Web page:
A Green Wal-Mart? Wal-Mart embraces environmental sustainability
Rhett A. Butler, mongabay.com
February 8, 2006
While Wal-Mart is a favorite target for a broad spectrum of activist groups, the world’s largest retailer has taken a number of steps in recent months to improve the environmental sustainability of its operations.
In October 2005, CEO Lee Scott presented an environmental plan to boost energy efficiency, increase organic food sales, and reduce waste and greenhouse gases emissions. Scott told reporters that the world’s largest retailer had to be a “good steward for the environment” and believed that adopting greener practices would also be good for business by cutting costs. As part of the plan, Wal-Mart will aim to cut greenhouse gas emissions by 20 percent by 2012—the Kyoto Protocol called for a 7 percent cut by the United States by that date, while targeting 100% renewable energy and zero waste. The company also announced commitments to social responsibility including increasing the number of women and minority managers.
In 2005 Wal-Mart also opened two experimental “green” superstores in McKinney, Texas and Aurora, Colorado. The environmentally-friendly buildings are powered by renewable energy—including photovoltaic solar panels and wind turbines—to reduce carbon emissions and feature water-saving and pollution-reduction technologies.
Polycrystalline photovoltaic laminates have been integrated into the Garden Center’s canopy in the experimental McKinney, Texas store to help reduce the store’s demand on the local electrical power grid. The Garden Center canopy is estimated to generate 14,585 kwh per year, which is enough electricity to power 486 single-family homes for one day and reduces greenhouse emissions by an estimated 22,100 pounds per year. Text and photo courtesy of WalMart Stores.
In early 2006, Conservation International and WWF, prominent environmental organizations, announced a partnership with Wal-Mart to ensure ethical sourcing policies for its seafood products. Wal-Mart pledged to source all of its wild-caught fresh and frozen fish for the North American market from fisheries that meet the Marine Stewardship Council (MSC)’s independent environmental standard for sustainable and well-managed fisheries. MSC says the decision will lead to dozens of eco-labeled fish products becoming available to Wal-Mart’s North American customers in coming years. For the 2004-2005 year, the global retail value of MSC-labelled seafood was $133,609,933.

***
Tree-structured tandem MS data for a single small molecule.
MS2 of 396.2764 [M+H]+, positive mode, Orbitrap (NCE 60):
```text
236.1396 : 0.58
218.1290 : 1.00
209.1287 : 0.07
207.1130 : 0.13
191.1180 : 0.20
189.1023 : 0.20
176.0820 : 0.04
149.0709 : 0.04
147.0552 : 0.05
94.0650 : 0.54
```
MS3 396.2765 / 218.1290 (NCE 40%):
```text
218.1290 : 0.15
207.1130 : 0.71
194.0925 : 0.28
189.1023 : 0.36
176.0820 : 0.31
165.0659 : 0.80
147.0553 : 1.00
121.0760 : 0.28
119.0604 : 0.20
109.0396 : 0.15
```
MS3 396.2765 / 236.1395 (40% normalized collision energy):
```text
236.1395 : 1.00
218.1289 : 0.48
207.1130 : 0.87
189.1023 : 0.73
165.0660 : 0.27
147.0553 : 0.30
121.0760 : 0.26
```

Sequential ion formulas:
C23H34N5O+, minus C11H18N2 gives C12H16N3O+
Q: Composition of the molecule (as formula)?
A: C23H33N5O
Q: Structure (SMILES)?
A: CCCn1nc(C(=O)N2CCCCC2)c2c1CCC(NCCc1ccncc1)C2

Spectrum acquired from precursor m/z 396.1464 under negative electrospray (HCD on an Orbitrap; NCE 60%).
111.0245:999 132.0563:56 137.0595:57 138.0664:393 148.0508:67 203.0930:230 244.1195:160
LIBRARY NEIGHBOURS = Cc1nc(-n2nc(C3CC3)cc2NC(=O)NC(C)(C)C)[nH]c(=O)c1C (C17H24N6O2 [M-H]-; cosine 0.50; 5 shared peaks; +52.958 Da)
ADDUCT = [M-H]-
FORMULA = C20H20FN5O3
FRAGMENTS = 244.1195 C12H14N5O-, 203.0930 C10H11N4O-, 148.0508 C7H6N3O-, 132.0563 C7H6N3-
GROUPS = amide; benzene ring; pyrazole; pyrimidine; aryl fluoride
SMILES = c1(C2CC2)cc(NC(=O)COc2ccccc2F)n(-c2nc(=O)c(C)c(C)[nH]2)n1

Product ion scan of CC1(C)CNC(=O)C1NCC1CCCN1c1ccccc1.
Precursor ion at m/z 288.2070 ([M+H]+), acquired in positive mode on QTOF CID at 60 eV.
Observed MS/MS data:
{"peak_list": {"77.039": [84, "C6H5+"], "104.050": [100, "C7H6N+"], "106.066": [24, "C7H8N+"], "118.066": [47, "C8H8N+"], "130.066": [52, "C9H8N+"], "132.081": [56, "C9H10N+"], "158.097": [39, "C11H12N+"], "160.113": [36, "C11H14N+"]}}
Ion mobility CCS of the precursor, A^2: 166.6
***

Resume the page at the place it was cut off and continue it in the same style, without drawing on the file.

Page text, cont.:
MSC says that Conservation International and WWF will be working with Wal-Mart and their suppliers to make improvements in less well managed fisheries, including strengthening management practices, rebuilding stocks, reducing environmental impacts, and encouraging support for broader marine ecosystem management and protection efforts. As fisheries improve, Wal-Mart and suppliers will encourage them to participate in the MSC certification program.
While some may dismiss these developments as “greenwash”, it seems more likely that Wal-Mart is looking at its bottom line in making these decisions. The notoriously cost-conscious firm probably recognizes that over the long-run it can save money by reducing energy consumption and waste, while at the same time minimizing the risk that the natural resources used in its products will be exhausted in the near future. It’s a position that we’re likely to increasingly see from other firms in the near-term.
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The Rainforest Action Network (RAN) today issued a release commending Goldman Sachs for becoming the first global investment bank to adopt a comprehensive environmental policy. The policy acknowledges the scientific consensus on climate change and calls for urgent action by public policy makers and federal regulators to reduce greenhouse gas emissions.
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This article used information from press materials from Marine Stewardship Council and Wal-Mart.